Liar, Liar, Pants on Fire or Beneficial Buffering? The Difference Can Make or Break Relationships

If you sometimes hesitate to tell your spouse the whole truth, that could be a good thing. Protective buffering can make our relationships run more smoothly. However, if buffering is misused, it can pose a barrier to deeper connections. These are some guidelines for using buffering wisely.

Situations Where You May Want To Use Buffering

1.To be considerate of others. Ask yourself if you’re focusing on your own convenience or sparing the other person’s feelings. There’s a difference between covering up your own misconduct or holding back your true opinion about your friend’s haircut. 

2.To get along with acquaintances. As a general rule, the more superficial your contact is, the less you need to explain. Let the bus driver think you’re having a nice day.

3.To hold onto your job. Unless you’re a talk show host, you probably put some limits on your conversations in the workplace. Avoiding controversial subjects like politics and religion is sensible.

4.To wait for the right moment. Some topics are so sensitive you want to postpone them until you’re in a setting that’s conducive to such a conversation. Wait until you get home. Ensure that you have adequate privacy and that you’re both feeling in the mood to have a constructive exchange.

5.To seek expert help. Similarly, you may need to consult an outside party first. Therapists and other professionals help people become more skillful at communicating.

6.To avoid useless arguments. A happy marriage is more valuable than rooting for the same baseball team. You can talk about something else at breakfast.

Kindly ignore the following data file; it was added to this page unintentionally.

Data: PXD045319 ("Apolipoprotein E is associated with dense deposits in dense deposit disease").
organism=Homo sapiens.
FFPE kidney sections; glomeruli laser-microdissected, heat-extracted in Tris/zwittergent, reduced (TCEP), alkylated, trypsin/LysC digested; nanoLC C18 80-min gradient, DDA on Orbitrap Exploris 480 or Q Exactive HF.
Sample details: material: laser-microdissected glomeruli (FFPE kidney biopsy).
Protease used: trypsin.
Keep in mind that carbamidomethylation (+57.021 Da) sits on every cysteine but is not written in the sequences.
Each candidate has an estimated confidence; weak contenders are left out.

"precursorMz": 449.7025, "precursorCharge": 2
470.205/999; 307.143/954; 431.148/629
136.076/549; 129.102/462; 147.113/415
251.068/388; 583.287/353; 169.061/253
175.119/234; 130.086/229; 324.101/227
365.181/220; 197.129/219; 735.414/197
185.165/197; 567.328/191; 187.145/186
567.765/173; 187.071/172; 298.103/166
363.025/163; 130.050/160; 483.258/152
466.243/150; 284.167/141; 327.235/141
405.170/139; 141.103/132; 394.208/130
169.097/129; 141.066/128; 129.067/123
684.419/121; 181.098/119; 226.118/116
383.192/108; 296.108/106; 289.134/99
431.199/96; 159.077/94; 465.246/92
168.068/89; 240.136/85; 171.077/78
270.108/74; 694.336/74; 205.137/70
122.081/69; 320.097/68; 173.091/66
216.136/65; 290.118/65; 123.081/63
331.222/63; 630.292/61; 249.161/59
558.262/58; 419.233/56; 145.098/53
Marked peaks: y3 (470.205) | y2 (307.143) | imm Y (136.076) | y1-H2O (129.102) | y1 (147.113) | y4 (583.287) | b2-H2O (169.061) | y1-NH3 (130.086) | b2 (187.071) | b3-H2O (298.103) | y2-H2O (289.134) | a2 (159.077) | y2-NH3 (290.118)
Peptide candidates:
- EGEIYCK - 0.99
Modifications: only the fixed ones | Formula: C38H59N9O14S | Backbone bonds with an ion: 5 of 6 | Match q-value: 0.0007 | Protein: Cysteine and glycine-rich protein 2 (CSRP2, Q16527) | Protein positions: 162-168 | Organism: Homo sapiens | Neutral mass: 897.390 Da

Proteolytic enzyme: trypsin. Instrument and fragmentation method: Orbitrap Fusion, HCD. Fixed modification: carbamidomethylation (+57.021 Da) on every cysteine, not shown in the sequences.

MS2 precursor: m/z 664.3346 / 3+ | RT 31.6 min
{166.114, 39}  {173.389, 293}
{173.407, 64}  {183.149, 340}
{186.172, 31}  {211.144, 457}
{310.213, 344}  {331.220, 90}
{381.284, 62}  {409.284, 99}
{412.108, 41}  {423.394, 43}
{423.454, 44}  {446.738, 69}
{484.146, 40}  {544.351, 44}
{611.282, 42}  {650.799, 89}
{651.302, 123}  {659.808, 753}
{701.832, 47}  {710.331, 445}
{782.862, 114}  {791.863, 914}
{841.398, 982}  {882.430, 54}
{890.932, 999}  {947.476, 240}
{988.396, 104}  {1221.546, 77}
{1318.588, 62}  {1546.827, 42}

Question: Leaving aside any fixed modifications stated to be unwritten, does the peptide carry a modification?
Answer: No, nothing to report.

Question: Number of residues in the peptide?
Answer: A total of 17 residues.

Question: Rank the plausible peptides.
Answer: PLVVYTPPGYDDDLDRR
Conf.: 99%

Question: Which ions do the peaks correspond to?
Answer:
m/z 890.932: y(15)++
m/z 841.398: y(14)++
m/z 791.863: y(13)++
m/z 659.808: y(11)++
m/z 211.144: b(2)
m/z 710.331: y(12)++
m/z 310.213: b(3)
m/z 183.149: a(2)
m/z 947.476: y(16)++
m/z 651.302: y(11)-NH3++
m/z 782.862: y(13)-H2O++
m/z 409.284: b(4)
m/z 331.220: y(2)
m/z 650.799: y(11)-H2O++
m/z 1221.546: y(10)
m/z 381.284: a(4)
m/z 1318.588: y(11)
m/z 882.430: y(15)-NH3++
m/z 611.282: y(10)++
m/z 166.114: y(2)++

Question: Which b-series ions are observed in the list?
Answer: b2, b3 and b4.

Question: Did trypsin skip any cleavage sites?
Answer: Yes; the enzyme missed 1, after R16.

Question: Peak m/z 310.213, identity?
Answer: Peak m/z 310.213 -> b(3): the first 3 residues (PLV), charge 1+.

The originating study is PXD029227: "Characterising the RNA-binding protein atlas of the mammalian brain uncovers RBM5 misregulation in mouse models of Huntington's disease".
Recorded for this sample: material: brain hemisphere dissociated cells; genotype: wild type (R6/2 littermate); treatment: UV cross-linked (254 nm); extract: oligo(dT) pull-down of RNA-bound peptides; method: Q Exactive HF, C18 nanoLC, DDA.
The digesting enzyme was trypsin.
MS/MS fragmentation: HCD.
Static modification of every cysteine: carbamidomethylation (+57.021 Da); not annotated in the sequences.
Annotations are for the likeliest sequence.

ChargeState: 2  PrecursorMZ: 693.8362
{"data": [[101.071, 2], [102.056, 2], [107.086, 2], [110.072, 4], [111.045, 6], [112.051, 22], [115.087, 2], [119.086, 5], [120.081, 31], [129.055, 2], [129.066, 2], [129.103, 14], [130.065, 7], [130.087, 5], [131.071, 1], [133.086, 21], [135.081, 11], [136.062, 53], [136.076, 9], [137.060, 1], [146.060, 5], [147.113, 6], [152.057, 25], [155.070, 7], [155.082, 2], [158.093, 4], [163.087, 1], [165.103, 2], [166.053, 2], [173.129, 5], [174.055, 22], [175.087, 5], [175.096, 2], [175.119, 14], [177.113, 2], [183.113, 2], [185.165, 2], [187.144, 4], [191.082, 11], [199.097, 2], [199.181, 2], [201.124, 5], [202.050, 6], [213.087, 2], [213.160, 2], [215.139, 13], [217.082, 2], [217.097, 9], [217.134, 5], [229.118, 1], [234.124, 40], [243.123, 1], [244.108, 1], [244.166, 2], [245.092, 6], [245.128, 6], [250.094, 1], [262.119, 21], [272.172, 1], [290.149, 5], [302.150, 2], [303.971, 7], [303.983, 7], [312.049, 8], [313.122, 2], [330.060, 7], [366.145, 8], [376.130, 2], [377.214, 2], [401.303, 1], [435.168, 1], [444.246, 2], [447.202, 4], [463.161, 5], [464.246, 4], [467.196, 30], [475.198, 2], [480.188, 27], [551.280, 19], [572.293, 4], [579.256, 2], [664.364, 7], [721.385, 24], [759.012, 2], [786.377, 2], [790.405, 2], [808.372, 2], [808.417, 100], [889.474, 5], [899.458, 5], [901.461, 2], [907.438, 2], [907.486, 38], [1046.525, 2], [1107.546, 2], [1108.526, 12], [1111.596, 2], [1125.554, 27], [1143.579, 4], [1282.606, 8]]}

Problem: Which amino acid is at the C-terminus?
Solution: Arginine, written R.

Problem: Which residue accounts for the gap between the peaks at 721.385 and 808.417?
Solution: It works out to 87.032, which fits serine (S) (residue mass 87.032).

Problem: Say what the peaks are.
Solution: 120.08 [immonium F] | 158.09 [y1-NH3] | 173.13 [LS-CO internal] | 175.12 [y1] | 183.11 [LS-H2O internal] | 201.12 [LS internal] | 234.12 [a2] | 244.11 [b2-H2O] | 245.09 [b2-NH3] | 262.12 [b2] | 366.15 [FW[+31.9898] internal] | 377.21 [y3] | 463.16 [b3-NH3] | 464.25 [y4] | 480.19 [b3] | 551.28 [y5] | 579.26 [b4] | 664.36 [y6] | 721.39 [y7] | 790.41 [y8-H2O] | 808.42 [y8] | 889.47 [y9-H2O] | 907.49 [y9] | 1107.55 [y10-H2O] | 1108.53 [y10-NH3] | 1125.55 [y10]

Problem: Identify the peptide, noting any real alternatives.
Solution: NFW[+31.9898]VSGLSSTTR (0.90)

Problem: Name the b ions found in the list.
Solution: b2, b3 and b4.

7.To take accountability for yourself. If you look closely, you’ll realize that your irritations are caused by your own thoughts. When you deal with your feelings directly, you make fewer comments to others that you later regret.

Situations Where You May Be Better Off Using Strategies Other Than Buffering

1.When considering long term consequences. Things build up over the years. It’s easier to be truthful from the start than to keep track of your evasions.

2.When avoiding outright lies. Similarly, small deceptions can become significant. Your partner probably cares less about whether you ate all the ice cream than whether you level with them.

3.When resolving important issues. Finances and medical conditions require direct communication. The long term benefits far outweigh any temporary discomfort or anxiety.

4.When freeing yourself from secrets. Secrets weigh heavily on us. Get rid of them if you can.

5.When giving your partner room to grow. Being overprotective interferes with positive changes. You may be surprised by how well your partner can handle finding out you dented the new car.

6.When increasing your own abilities. Anytime you take a risk, you give yourself a chance to grow more confident and strong. As long as you believe you’re being respectful and responsible, go ahead and speak your mind.

7.When providing mutual support. Open communications give loved ones more opportunities to encourage each other. We all need reinforcement sometimes.

8.When dealing with existing doubts. Sometimes we fool ourselves into believing that we’re keeping a secret when it’s really common knowledge. There’s little point claiming that the department store made a billing error if your partner sees all your new clothes. Coming clean is the first step to making things better.

9.When developing real intimacy. Most of all, restricting our communications creates anxiety and interferes with our ability to connect with each other. Weigh your decisions carefully. Feeling closer to your family and friends may give you far more happiness than sidestepping a delicate conversation.

The bottom line is that your well-being and relationships depend on your ability to address serious issues honestly. Otherwise, it may be okay to shade the truth a little, especially when you sincerely have the other person’s best interests at heart.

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